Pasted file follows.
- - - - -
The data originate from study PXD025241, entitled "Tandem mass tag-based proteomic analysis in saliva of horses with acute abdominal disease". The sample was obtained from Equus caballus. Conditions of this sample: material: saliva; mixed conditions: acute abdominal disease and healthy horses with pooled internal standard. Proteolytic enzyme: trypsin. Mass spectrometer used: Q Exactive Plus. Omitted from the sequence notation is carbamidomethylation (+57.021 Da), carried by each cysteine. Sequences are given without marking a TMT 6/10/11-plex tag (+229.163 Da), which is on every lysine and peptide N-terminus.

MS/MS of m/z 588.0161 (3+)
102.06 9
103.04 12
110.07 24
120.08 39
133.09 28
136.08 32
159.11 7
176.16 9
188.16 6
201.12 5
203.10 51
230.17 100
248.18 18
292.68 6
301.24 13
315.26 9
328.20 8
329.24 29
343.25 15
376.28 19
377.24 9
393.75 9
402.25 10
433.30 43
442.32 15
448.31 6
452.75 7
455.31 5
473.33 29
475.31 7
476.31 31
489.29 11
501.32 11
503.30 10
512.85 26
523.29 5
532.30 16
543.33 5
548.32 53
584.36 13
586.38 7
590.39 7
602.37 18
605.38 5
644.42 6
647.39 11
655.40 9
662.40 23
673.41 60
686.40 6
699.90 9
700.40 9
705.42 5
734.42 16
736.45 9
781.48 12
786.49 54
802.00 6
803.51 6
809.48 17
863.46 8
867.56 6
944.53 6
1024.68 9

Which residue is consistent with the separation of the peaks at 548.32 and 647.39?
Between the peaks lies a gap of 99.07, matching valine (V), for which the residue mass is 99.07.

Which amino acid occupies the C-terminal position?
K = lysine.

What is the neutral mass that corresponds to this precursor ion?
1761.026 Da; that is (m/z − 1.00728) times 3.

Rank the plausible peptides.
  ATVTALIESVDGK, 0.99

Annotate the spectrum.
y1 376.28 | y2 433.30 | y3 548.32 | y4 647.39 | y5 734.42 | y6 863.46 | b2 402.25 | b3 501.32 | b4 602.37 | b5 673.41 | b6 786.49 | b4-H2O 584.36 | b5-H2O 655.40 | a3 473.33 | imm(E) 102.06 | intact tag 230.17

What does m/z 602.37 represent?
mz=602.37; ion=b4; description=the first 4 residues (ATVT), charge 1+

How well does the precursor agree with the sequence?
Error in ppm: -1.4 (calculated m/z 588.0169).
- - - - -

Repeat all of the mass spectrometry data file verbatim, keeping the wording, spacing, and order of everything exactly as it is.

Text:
The data originate from study PXD025241, entitled "Tandem mass tag-based proteomic analysis in saliva of horses with acute abdominal disease". The sample was obtained from Equus caballus. Conditions of this sample: material: saliva; mixed conditions: acute abdominal disease and healthy horses with pooled internal standard. Proteolytic enzyme: trypsin. Mass spectrometer used: Q Exactive Plus. Omitted from the sequence notation is carbamidomethylation (+57.021 Da), carried by each cysteine. Sequences are given without marking a TMT 6/10/11-plex tag (+229.163 Da), which is on every lysine and peptide N-terminus.

MS/MS of m/z 588.0161 (3+)
102.06 9
103.04 12
110.07 24
120.08 39
133.09 28
136.08 32
159.11 7
176.16 9
188.16 6
201.12 5
203.10 51
230.17 100
248.18 18
292.68 6
301.24 13
315.26 9
328.20 8
329.24 29
343.25 15
376.28 19
377.24 9
393.75 9
402.25 10
433.30 43
442.32 15
448.31 6
452.75 7
455.31 5
473.33 29
475.31 7
476.31 31
489.29 11
501.32 11
503.30 10
512.85 26
523.29 5
532.30 16
543.33 5
548.32 53
584.36 13
586.38 7
590.39 7
602.37 18
605.38 5
644.42 6
647.39 11
655.40 9
662.40 23
673.41 60
686.40 6
699.90 9
700.40 9
705.42 5
734.42 16
736.45 9
781.48 12
786.49 54
802.00 6
803.51 6
809.48 17
863.46 8
867.56 6
944.53 6
1024.68 9

Which residue is consistent with the separation of the peaks at 548.32 and 647.39?
Between the peaks lies a gap of 99.07, matching valine (V), for which the residue mass is 99.07.

Which amino acid occupies the C-terminal position?
K = lysine.

What is the neutral mass that corresponds to this precursor ion?
1761.026 Da; that is (m/z − 1.00728) times 3.

Rank the plausible peptides.
  ATVTALIESVDGK, 0.99

Annotate the spectrum.
y1 376.28 | y2 433.30 | y3 548.32 | y4 647.39 | y5 734.42 | y6 863.46 | b2 402.25 | b3 501.32 | b4 602.37 | b5 673.41 | b6 786.49 | b4-H2O 584.36 | b5-H2O 655.40 | a3 473.33 | imm(E) 102.06 | intact tag 230.17

What does m/z 602.37 represent?
mz=602.37; ion=b4; description=the first 4 residues (ATVT), charge 1+

How well does the precursor agree with the sequence?
Error in ppm: -1.4 (calculated m/z 588.0169).